SARS-CoV-2 (severe acute respiratory syndrome coronavirus 2), the virus that causes coronavirus disease (COVID-19), has exposed weaknesses—not in the United States’ federalist fabric, but in its degraded administrative systems and capacities. This article in the American Review of Public Administration argues that individual citizens—as tribalized and fractious as they seem—have been poorly served by public officials with career incentives to avoid risks, downplay long-term threats, and enact administrative burdens. Public administrators must advance a more equity-based assessment of vulnerabilities in American communities and more risk-based communication strategies. Citizens have never had access to more information—and thus more difficulty in discerning facts from fallacy. Public administrators are the planners, engineers, analysts, auditors, lawyers, and managers on the front lines of this and future existential crises. It is their job to sift through the information environment and—however boundedly—tackle problems. For the sake of the American democracy, public administrators need to regain the people’s trust. They could start by leveling with them about the challenges ahead.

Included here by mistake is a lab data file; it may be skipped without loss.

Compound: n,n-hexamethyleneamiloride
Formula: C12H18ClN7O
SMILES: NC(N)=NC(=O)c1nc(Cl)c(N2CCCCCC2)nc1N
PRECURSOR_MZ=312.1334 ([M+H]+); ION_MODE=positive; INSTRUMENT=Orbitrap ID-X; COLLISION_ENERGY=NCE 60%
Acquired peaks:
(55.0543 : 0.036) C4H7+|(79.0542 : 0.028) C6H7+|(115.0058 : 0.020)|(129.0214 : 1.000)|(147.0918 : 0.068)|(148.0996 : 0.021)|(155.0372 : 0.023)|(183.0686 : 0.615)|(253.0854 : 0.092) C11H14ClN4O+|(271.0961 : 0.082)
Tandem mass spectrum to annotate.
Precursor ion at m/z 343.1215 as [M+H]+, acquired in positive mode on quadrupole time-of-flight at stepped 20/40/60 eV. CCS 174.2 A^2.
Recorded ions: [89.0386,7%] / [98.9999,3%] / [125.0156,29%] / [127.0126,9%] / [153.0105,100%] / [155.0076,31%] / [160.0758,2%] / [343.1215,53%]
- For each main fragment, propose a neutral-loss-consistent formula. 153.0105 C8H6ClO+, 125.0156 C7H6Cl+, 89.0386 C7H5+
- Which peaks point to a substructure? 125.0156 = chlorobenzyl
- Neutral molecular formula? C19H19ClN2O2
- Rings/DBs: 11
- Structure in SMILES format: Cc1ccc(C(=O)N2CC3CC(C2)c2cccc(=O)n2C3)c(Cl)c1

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I work as an Assistant Professor at the O'Neill School of Public and Environmental Affairs at Indiana University Bloomington. There, I direct the MGMT Lab.